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Community Spouses


It is a shocking experience when a husband or wife first learns that his or her spouse must be admitted to a facility for long-term care. Often the spouse living outside of the facility in the community is terrified about the possibility of financial ruin. With the average monthly cost of care in a nursing home in Connecticut at $11,581, it would not take long to deplete the resources of most families.

To better understand the difficulties that arise in these situations, one must become familiar with a few terms. “Medicaid” is the medical welfare benefit created by federal law and administered by individual states to those who qualify. Medicaid is referred to as “Title XIX” because the Medicaid statute can be found in Title XIX of the Social Security Act. The “Institutionalized Spouse” resides in the nursing home. [There are examples of Institutionalized Spouses who do not reside in nursing homes, but those examples are outside the focus of this article.] The “Community Spouse” lives outside of the facility in the community.

Once all of the exempt assets (house, car, personal items) are removed from consideration, what is left are non-exempt assets. In general, the Community Spouse’s Protected Amount is equal to one-half of the total value of the couple’s non-exempt assets, with a minimum of $23,449 and a maximum of $117,240. For example, the Minimum Community Spouse Protected Amount is $23,449. Therefore, if the combined assets of the couple were $25,000, the Community Spouse’s share would be $23,449 rather than $12,500.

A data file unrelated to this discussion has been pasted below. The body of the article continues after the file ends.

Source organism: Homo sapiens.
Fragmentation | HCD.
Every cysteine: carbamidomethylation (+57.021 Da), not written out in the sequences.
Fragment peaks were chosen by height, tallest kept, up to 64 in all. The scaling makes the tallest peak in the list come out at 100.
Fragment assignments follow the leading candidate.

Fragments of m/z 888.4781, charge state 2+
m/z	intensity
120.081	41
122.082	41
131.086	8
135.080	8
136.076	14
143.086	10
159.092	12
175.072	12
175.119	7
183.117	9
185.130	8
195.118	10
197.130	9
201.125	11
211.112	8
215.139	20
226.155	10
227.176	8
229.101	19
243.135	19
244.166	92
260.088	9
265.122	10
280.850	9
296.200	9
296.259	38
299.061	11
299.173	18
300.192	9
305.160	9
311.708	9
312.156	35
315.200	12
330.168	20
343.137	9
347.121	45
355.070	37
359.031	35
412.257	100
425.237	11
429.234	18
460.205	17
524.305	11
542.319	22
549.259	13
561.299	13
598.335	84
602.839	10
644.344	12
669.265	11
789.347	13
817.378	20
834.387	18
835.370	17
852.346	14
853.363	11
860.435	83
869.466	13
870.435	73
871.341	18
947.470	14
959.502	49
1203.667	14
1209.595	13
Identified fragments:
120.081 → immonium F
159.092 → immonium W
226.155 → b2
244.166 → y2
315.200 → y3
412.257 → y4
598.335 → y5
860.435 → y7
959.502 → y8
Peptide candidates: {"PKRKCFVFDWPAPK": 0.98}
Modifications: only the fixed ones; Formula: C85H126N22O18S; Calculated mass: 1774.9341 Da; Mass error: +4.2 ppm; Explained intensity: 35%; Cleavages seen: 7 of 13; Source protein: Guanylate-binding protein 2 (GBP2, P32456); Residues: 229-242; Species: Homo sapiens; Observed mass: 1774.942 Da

Our own State Representative Catherine F. Abercrombie, House Chair of the Human Services Committee, is well aware that the Minimum Community Spouse Protected Amount is far too low. She has introduced HB5324, a bill which would raise the Minimum Community Spouse Protected Amount from $23,449 to $50,000. Passage of this bill would mean that if a spouse is admitted to a facility for long term care, a minimum of $50,000 belonging to the couple would be protected for the benefit of the Community Spouse.

If HB5324 were to become the law of our state, the plight of Community Spouses would improve significantly. Allowing Community Spouses to keep more of their own assets would enhance their independence and increase the likelihood that they could afford to remain in their own homes. Passing this bill is the decent and humane thing to do. Protecting our citizens at a time when their spouses are about to enter facilities for long-term care is an obligation of every one of us.

E. Jack Shorr is an attorney in Meriden.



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